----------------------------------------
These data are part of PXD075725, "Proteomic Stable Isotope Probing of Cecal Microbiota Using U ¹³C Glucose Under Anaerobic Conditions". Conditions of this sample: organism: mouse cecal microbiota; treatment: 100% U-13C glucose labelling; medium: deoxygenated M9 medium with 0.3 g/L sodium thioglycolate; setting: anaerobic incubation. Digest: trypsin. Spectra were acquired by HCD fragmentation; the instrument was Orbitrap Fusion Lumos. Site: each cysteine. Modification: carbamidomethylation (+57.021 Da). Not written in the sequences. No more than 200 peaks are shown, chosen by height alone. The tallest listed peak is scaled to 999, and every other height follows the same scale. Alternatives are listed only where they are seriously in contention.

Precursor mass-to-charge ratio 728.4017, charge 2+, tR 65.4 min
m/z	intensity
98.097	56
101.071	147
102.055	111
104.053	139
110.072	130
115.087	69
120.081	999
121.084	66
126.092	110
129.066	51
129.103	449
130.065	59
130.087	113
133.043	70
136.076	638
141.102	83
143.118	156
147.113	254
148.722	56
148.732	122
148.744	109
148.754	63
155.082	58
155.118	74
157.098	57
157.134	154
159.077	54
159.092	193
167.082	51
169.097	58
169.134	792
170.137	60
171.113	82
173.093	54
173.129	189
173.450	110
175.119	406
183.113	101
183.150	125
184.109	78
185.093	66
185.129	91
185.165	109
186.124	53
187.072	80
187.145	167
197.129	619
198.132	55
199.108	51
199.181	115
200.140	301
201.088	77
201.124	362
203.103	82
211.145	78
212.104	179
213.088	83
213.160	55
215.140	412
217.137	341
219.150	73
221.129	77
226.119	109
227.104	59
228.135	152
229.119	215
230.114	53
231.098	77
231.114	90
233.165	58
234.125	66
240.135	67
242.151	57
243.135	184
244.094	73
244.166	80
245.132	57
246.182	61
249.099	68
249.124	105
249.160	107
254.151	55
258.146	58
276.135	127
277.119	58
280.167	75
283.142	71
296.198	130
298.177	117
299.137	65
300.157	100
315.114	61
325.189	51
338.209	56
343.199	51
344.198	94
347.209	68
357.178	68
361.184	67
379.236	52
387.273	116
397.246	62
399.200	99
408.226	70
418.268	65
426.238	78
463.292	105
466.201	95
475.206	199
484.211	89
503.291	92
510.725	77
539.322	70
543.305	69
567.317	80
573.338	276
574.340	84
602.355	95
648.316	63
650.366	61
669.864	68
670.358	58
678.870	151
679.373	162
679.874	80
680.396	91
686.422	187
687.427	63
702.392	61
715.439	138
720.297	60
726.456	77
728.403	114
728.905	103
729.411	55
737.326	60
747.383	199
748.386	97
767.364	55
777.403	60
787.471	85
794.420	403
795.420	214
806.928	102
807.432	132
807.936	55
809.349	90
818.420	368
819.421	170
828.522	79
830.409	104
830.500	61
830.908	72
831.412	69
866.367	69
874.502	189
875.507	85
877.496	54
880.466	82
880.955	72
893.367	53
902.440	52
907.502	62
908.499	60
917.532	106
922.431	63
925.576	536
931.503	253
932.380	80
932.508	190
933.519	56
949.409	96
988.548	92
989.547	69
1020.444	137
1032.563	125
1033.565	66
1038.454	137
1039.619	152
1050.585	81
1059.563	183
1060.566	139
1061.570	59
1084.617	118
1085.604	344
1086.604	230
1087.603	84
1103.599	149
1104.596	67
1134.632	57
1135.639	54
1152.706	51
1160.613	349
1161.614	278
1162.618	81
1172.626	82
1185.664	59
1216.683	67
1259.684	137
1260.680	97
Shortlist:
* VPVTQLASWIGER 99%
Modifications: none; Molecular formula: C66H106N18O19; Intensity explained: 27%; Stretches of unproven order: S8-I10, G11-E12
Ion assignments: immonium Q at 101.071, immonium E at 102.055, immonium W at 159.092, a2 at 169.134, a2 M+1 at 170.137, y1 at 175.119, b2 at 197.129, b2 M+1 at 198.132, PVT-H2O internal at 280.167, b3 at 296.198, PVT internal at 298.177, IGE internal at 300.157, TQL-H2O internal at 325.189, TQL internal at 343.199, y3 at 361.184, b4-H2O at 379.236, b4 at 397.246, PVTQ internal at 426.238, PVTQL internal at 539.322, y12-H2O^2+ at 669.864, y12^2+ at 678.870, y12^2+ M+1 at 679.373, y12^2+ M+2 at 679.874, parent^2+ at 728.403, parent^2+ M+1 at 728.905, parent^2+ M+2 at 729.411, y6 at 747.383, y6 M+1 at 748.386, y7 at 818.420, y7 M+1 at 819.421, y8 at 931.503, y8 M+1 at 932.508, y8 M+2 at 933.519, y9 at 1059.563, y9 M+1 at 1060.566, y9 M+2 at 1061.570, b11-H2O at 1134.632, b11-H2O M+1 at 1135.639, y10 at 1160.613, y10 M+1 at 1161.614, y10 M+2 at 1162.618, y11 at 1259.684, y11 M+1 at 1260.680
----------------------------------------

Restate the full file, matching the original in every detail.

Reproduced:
These data are part of PXD075725, "Proteomic Stable Isotope Probing of Cecal Microbiota Using U ¹³C Glucose Under Anaerobic Conditions". Conditions of this sample: organism: mouse cecal microbiota; treatment: 100% U-13C glucose labelling; medium: deoxygenated M9 medium with 0.3 g/L sodium thioglycolate; setting: anaerobic incubation. Digest: trypsin. Spectra were acquired by HCD fragmentation; the instrument was Orbitrap Fusion Lumos. Site: each cysteine. Modification: carbamidomethylation (+57.021 Da). Not written in the sequences. No more than 200 peaks are shown, chosen by height alone. The tallest listed peak is scaled to 999, and every other height follows the same scale. Alternatives are listed only where they are seriously in contention.

Precursor mass-to-charge ratio 728.4017, charge 2+, tR 65.4 min
m/z	intensity
98.097	56
101.071	147
102.055	111
104.053	139
110.072	130
115.087	69
120.081	999
121.084	66
126.092	110
129.066	51
129.103	449
130.065	59
130.087	113
133.043	70
136.076	638
141.102	83
143.118	156
147.113	254
148.722	56
148.732	122
148.744	109
148.754	63
155.082	58
155.118	74
157.098	57
157.134	154
159.077	54
159.092	193
167.082	51
169.097	58
169.134	792
170.137	60
171.113	82
173.093	54
173.129	189
173.450	110
175.119	406
183.113	101
183.150	125
184.109	78
185.093	66
185.129	91
185.165	109
186.124	53
187.072	80
187.145	167
197.129	619
198.132	55
199.108	51
199.181	115
200.140	301
201.088	77
201.124	362
203.103	82
211.145	78
212.104	179
213.088	83
213.160	55
215.140	412
217.137	341
219.150	73
221.129	77
226.119	109
227.104	59
228.135	152
229.119	215
230.114	53
231.098	77
231.114	90
233.165	58
234.125	66
240.135	67
242.151	57
243.135	184
244.094	73
244.166	80
245.132	57
246.182	61
249.099	68
249.124	105
249.160	107
254.151	55
258.146	58
276.135	127
277.119	58
280.167	75
283.142	71
296.198	130
298.177	117
299.137	65
300.157	100
315.114	61
325.189	51
338.209	56
343.199	51
344.198	94
347.209	68
357.178	68
361.184	67
379.236	52
387.273	116
397.246	62
399.200	99
408.226	70
418.268	65
426.238	78
463.292	105
466.201	95
475.206	199
484.211	89
503.291	92
510.725	77
539.322	70
543.305	69
567.317	80
573.338	276
574.340	84
602.355	95
648.316	63
650.366	61
669.864	68
670.358	58
678.870	151
679.373	162
679.874	80
680.396	91
686.422	187
687.427	63
702.392	61
715.439	138
720.297	60
726.456	77
728.403	114
728.905	103
729.411	55
737.326	60
747.383	199
748.386	97
767.364	55
777.403	60
787.471	85
794.420	403
795.420	214
806.928	102
807.432	132
807.936	55
809.349	90
818.420	368
819.421	170
828.522	79
830.409	104
830.500	61
830.908	72
831.412	69
866.367	69
874.502	189
875.507	85
877.496	54
880.466	82
880.955	72
893.367	53
902.440	52
907.502	62
908.499	60
917.532	106
922.431	63
925.576	536
931.503	253
932.380	80
932.508	190
933.519	56
949.409	96
988.548	92
989.547	69
1020.444	137
1032.563	125
1033.565	66
1038.454	137
1039.619	152
1050.585	81
1059.563	183
1060.566	139
1061.570	59
1084.617	118
1085.604	344
1086.604	230
1087.603	84
1103.599	149
1104.596	67
1134.632	57
1135.639	54
1152.706	51
1160.613	349
1161.614	278
1162.618	81
1172.626	82
1185.664	59
1216.683	67
1259.684	137
1260.680	97
Shortlist:
* VPVTQLASWIGER 99%
Modifications: none; Molecular formula: C66H106N18O19; Intensity explained: 27%; Stretches of unproven order: S8-I10, G11-E12
Ion assignments: immonium Q at 101.071, immonium E at 102.055, immonium W at 159.092, a2 at 169.134, a2 M+1 at 170.137, y1 at 175.119, b2 at 197.129, b2 M+1 at 198.132, PVT-H2O internal at 280.167, b3 at 296.198, PVT internal at 298.177, IGE internal at 300.157, TQL-H2O internal at 325.189, TQL internal at 343.199, y3 at 361.184, b4-H2O at 379.236, b4 at 397.246, PVTQ internal at 426.238, PVTQL internal at 539.322, y12-H2O^2+ at 669.864, y12^2+ at 678.870, y12^2+ M+1 at 679.373, y12^2+ M+2 at 679.874, parent^2+ at 728.403, parent^2+ M+1 at 728.905, parent^2+ M+2 at 729.411, y6 at 747.383, y6 M+1 at 748.386, y7 at 818.420, y7 M+1 at 819.421, y8 at 931.503, y8 M+1 at 932.508, y8 M+2 at 933.519, y9 at 1059.563, y9 M+1 at 1060.566, y9 M+2 at 1061.570, b11-H2O at 1134.632, b11-H2O M+1 at 1135.639, y10 at 1160.613, y10 M+1 at 1161.614, y10 M+2 at 1162.618, y11 at 1259.684, y11 M+1 at 1260.680